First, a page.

Brian Maher

software developer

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Monitoring tools for *nix

There are many tools available on *nix for monitoring network traffic and system resources. Personally, I prefer ones with a bit of a graphical flavour; here are a couple of my favourites:

network monitoring

$ sudo apt-get install slurm
$ slurm -i eth0


system resource monitoring

$ sudo apt-get install htop
$ htop

N.B. if running on OSX, you’ll need to use sudo htop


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Bugs & Scrum

Bugs, those pesky errors that you didn’t foresee.

As defined by Wikipedia, a bug is:

… an error, flaw, failure or fault in a computer program or system that causes it to produce an incorrect or unexpected result, or to behave in unintended ways.
– Wikipedia

Scrum, the process we all know and (some) love.

As defined by the the creators, Scrum is:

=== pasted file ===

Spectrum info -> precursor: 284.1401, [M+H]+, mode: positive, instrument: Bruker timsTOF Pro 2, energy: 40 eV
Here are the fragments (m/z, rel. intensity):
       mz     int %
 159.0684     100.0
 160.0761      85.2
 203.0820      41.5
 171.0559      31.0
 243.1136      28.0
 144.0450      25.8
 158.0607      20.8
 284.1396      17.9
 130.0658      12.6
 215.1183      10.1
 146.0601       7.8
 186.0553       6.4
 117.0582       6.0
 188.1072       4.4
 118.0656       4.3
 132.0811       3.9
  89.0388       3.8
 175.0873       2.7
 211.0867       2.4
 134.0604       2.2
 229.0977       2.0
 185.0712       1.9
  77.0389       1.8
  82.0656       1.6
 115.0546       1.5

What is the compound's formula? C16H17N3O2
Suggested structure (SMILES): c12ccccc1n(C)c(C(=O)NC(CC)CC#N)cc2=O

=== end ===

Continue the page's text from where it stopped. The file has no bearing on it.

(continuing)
… a simple framework for effective team collaboration on complex software projects.

What isn’t so well defined is when and how to document a bug whilst working in Scrum.
Most people will agree that bugs should be documented somewhere; the simplest being on a piece of paper, the more advanced being in an issue management system such as Bugzilla or JIRA.
Should you then document every bug you find during a sprint? I don’t think so, in fact I think doing so can be detrimental to your team.

Let’s look at the definition of a bug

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Cleanup after Docker

I often find myself in a situation where I have several redundant Docker containers and/or images; usually after development of a new container/image and forgetting to use a flag like run --rm.

Unfortunately, Docker doesn’t provide a built-in command to cleanup after itself.

Instead, one must call Docker’s remove commands with the output of Docker’s list commands.

To remove all containers:

docker stop $(docker ps -a -q)
docker rm $(docker ps -a -q)

To remove all ‘untagged’ images:

docker rmi $(docker images | grep "^<none>" | awk "{print $3}")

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